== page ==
My Top 5 Non-Fiction Books of 2022 (and a Blog Update)

Blog Update

It’s been a big year for my writing. I won an essay contest on C.S. Lewis’ Narnia which resulted in my first published essay on Mere Orthodoxy. I have an article on the communication concept known as mitigated speech awaiting printed publication in a leading firefighter trade journal. And, I am in the process of getting my first novel published through Noble Rogue Publishing. I’ve also written about 40,000 words of my second novel. Like I said, a big year! 

The only side effect of this, has been less time for blog posts. I’m still averaging about a post a month (which will remain my goal), but these projects (combined with a few other goals) will continue to take a lot of my writing time and energy. So, if I do miss a month or two, sorry!

2022 Reading

All that said, there has still been plenty of time for reading. I’ve spent more time than ever on literature, including finishing some big ones like Jane Eyre, East of Eden and Gone with the Wind. Nevertheless, I remain committed to reading a sizable amount of non-fiction (without it, I could never get as much out of fiction). As with previous years, I’ll post my top five favorite non-fiction reads of the year in descending order. 

5. Return of the God Hypothesis by Stephen Meyer

I’ve been a fan of Meyer for years. Although his books are pretty thick, he has a way of writing that blends high academic rigor with flowing prose. I’ve read quite a bit on the history of life on earth, but I hadn’t really taken a big step back and dove deeply into the intricacies of our universe and its beginnings. This was a long, but very enjoyable way to do that.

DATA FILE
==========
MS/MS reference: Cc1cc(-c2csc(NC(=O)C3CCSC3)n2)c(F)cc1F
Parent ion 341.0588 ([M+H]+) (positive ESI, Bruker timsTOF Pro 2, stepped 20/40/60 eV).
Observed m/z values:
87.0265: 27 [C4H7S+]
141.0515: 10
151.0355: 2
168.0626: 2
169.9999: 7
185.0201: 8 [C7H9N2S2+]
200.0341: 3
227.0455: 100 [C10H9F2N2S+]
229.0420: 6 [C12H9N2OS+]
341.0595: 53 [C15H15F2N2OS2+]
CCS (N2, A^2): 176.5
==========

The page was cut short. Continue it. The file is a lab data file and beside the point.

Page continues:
4. Did Adam and Eve Really Exist by C. John Collins

In 2020, one of my top books was C. John Collin’s Reading Genesis Well. Today, that book is still one of the most important books I’ve ever read for helping me think through topics of science and faith, and finally being able to rest with a settled hermeneutic for Genesis 1-11. Although this book was written earlier, many of the concepts overlap, yet it was a much simpler read. In fact, I think it is the perfect entry point book for someone starting to ask hard questions about Adam and Eve and the early chapters of Genesis as a whole (would have loved someone to have pointed me in its direction six or so years ago!)

3. How to Inhabit Time by James K.A. Smith

Time matters. When we read a book time will absolutely influence our overall perception and reception of it. I read this book at the perfect time, and even in the perfect place. I’ve been thinking through a lot about what it means to live life as a creature and I found this book extremely helpful in helping to do that with appreciation rather than envy for God’s noncommunicable attributes. Further, this book helped to frame the concept of seasons in life which I found very helpful, and fitting as I read it in Georgia and North Carolina during the peak of color change.

2. Cultural Apologetics by Paul Gould

I’ve had the pleasure of becoming friends with Paul over the last year or so as we started attending the same church. That said, I was already on board with the idea of cultural apologetics prior to meeting him or reading this book. Nevertheless, this is the landmark book on the subject and it was well written. It helped to strengthen convictions I have spent years developing. 

1.Discovering God Through the Arts by Terry Glaspey

This was a little different read for me, which probably helped it secure the top spot of the year. I’ve been developing more and more of a taste for the arts over the years, and this was the perfect book to help frame that appreciation towards God.

Cheers to another year of good reading!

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